Electrical Helper
Electrical Helper
Home Ask An Electrician Electricians
Electrical Help Contact Us
More Information
DIY electrical cooker circuits
DIY Books
DIY DVD'S
Cheap Tools
Forums

 

Electrician

 

Please read the disclaimer before attempting any electrical work. If you are uncertain then contact a qualified electrician.

Wiring electric cooker circuits


There are a lot of different types of cookers that can be used in modern day to day kitchens. There are combination cookers with gas and electric or just plain gas or electric cookers. But even gas cookers still require electricity to work as some of them have electric fans and gas igniters in them. For a standard electric oven (3Kw) it can be wired onto a 3 pin plug and be plugged into a socket. Gas hobs can be wired in the exact same way although they won’t use nearly as much electricity as an electric oven would use.

Most free standing electrical cookers and hobs almost defiantly need their own circuit.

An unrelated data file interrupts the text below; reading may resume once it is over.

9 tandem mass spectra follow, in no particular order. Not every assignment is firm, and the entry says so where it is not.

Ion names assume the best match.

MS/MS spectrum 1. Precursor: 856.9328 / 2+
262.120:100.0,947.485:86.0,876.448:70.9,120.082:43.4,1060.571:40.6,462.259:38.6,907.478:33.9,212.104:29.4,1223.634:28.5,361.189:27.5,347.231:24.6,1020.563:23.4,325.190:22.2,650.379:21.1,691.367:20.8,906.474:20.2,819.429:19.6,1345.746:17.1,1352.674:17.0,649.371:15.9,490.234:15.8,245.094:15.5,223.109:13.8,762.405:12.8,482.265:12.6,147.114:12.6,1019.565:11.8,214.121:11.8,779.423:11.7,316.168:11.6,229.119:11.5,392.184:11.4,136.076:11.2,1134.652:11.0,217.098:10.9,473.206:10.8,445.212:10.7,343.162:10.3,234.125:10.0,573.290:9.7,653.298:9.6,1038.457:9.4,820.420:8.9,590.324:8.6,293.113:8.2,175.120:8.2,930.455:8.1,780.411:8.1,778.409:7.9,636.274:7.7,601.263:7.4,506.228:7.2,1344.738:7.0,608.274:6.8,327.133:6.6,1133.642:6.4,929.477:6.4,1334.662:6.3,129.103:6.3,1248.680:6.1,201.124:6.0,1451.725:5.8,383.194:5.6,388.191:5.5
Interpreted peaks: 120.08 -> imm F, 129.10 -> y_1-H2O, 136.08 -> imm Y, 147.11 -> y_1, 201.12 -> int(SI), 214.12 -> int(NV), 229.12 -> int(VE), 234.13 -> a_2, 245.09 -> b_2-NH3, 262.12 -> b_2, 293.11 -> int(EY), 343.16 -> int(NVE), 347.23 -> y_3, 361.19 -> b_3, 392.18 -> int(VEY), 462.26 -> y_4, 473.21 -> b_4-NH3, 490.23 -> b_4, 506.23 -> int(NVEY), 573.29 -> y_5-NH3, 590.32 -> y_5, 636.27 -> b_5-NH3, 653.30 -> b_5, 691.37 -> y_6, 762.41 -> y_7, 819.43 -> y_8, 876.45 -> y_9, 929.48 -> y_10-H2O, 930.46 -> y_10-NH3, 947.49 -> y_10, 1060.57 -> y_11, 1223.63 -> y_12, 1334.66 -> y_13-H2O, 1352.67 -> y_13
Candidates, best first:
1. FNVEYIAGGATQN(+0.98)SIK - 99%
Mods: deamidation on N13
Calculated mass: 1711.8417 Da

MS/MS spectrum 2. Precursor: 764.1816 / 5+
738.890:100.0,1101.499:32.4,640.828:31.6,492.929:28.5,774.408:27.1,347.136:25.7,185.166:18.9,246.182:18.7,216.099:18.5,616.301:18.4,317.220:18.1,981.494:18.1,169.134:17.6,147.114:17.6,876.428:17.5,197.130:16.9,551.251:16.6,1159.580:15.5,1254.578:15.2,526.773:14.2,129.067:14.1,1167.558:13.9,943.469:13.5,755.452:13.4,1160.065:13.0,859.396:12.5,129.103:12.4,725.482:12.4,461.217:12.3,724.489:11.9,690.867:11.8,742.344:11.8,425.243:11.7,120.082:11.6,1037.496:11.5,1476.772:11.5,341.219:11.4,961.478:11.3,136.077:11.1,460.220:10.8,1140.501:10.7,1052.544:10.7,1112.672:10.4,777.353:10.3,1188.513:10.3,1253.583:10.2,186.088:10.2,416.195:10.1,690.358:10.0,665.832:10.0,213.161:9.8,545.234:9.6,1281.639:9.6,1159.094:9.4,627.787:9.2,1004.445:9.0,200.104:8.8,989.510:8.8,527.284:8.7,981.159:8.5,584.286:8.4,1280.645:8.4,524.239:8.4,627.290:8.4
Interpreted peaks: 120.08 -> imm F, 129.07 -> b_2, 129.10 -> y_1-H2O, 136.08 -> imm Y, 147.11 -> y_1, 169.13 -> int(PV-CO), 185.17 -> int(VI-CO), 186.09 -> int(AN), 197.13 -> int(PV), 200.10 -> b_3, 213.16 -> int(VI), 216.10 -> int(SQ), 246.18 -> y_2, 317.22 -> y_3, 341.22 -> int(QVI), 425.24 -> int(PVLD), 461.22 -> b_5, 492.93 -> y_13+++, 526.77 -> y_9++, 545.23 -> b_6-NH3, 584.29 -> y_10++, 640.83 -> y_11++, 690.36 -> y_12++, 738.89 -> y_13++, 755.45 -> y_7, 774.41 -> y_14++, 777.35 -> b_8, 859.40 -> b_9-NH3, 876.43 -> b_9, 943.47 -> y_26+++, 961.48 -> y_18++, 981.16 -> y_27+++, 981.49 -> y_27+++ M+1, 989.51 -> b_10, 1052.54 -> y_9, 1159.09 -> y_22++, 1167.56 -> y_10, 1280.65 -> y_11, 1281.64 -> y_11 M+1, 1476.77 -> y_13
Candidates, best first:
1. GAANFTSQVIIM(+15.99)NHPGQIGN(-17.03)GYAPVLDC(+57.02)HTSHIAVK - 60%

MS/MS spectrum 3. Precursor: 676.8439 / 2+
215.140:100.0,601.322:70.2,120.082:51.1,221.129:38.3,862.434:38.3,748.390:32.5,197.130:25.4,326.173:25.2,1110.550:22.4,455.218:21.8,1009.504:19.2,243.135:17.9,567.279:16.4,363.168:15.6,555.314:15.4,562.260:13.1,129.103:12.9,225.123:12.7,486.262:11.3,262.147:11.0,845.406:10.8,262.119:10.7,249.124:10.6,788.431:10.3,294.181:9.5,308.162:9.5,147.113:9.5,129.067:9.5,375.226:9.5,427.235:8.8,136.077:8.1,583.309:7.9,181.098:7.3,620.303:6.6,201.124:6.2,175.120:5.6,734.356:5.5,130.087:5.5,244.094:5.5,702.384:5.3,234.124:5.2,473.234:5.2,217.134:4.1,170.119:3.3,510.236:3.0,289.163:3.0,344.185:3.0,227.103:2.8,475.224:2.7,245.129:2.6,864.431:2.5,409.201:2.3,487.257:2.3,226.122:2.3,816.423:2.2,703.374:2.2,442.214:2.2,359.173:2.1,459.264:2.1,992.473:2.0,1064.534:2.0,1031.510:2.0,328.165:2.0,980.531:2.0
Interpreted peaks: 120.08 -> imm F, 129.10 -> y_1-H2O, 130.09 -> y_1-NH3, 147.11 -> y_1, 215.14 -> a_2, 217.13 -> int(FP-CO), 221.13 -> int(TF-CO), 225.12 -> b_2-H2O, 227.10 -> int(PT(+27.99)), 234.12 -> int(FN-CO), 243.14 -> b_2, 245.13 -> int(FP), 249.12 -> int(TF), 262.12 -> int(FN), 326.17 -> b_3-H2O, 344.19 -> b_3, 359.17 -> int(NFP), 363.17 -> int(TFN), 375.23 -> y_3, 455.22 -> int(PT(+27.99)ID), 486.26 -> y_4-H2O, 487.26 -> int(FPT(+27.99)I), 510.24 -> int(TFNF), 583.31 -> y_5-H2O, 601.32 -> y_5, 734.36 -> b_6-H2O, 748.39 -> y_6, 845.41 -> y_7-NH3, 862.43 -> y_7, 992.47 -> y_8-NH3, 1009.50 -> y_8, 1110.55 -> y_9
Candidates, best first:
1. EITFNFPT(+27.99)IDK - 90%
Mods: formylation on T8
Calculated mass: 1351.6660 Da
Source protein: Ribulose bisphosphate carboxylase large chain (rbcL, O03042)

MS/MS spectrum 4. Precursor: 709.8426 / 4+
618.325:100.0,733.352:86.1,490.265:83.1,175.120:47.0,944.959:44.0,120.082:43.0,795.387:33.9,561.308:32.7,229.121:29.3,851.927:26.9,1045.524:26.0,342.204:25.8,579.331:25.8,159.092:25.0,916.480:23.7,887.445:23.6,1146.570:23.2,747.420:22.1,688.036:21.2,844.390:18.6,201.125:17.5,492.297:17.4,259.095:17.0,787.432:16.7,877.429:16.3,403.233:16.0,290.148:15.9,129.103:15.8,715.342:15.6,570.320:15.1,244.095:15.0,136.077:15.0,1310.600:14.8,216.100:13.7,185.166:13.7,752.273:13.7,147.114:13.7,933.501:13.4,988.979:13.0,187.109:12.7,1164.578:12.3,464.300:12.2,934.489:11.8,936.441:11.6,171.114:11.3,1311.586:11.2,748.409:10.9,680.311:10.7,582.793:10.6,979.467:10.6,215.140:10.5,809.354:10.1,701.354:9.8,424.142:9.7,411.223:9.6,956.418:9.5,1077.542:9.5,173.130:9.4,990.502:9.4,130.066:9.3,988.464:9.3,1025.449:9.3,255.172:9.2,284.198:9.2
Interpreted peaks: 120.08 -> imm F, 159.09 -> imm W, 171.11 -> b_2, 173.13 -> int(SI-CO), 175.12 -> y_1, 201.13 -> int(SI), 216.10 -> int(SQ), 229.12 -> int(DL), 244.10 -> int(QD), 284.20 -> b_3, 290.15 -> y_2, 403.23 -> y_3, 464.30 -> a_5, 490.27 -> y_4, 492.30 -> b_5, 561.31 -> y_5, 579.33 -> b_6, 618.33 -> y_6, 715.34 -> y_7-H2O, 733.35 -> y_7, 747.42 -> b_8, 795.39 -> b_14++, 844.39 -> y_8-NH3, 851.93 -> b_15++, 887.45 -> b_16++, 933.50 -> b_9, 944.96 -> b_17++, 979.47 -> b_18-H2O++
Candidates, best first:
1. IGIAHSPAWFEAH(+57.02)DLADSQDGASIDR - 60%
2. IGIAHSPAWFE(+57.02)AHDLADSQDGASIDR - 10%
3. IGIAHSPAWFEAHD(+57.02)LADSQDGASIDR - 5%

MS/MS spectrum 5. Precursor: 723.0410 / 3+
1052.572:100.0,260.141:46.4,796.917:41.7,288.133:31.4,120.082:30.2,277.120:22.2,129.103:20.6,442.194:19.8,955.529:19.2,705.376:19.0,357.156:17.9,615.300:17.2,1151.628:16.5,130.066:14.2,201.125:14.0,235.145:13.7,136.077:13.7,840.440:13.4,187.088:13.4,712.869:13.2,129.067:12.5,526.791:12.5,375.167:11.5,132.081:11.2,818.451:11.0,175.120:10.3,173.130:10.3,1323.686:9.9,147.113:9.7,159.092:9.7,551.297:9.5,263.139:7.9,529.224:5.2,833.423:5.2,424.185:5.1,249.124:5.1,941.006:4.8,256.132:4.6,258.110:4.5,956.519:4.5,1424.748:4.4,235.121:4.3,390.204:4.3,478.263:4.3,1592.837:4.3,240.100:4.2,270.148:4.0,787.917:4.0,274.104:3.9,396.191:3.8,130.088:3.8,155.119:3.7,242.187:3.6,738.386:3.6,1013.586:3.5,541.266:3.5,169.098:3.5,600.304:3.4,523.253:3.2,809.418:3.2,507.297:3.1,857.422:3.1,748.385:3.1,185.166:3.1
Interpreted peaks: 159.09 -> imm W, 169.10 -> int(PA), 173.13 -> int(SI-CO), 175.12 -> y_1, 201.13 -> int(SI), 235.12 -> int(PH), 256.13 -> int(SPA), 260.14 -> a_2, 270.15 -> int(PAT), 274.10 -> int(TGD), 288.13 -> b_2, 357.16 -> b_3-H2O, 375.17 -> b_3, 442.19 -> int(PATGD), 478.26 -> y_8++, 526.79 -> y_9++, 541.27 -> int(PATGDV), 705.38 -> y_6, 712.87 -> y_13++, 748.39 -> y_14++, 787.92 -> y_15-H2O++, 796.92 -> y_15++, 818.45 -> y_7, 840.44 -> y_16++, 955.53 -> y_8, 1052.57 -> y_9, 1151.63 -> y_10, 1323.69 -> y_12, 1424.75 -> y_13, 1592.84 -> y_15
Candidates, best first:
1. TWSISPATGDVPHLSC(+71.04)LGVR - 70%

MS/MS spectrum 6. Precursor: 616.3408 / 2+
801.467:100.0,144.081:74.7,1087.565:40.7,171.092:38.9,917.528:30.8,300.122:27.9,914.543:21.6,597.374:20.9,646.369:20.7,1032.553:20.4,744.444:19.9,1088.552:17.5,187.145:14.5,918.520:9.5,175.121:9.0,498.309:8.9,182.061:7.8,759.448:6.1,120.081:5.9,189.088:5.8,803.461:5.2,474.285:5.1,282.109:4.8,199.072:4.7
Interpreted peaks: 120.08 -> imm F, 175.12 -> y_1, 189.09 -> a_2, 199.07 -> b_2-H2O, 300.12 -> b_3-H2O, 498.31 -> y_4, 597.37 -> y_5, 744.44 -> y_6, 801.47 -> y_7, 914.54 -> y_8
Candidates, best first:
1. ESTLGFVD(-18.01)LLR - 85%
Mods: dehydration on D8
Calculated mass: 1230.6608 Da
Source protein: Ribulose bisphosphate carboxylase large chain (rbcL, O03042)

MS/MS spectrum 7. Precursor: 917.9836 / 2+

Shown below are items that would need their own circuits.

Electricity Oven
Cooker Hobs

A radial cooker circuit starts at the fuse board (consumer unit/distribution board/MCB). The wire should be thick enough to carry the required amount of electricity to the appliance and the wires should only be ran in the permitted zones. (if your uncertain on the wire thickness then you should seek professional advice from a qualified electrician). The cooker wire will then go to a double pole isolating switch that contains a neon indicator (This is known as a CCU for short and cooker control unit for long). This switch cannot be placed straight over the appliance but needs to be within 2 metres of the appliance. Usually the appliance will be wired directly into the CCU (cooker control unit). But in some cases you may see the appliances wired into a CCU that is below the kitchen worktop. (this in turn will make changing an appliance a lot easier).

 

Shown above is a normal arrangement for a free standing electrical cooker. As you can see the wiring comes from the fuse board (consumer unit/distribution board/MCB) to the CCU then to the connector unit and then last but not least into the appliance.

Sometimes a cooker circuit will supply 2 or more appliances like above. The single switch can be used to control both the electric hob and the cooker as long as they are within 2 metres of the switch.

 

If you decide to install a cooker circuit from new then you should choose a CCU. A CCU can be available with or without the socket outlet.

 

Bookmark and Share

<<< BACK TO ELECTRICAL HELP INDEX

| All Information Is Copyright | Disclaimer | Electrical Helper 2010 |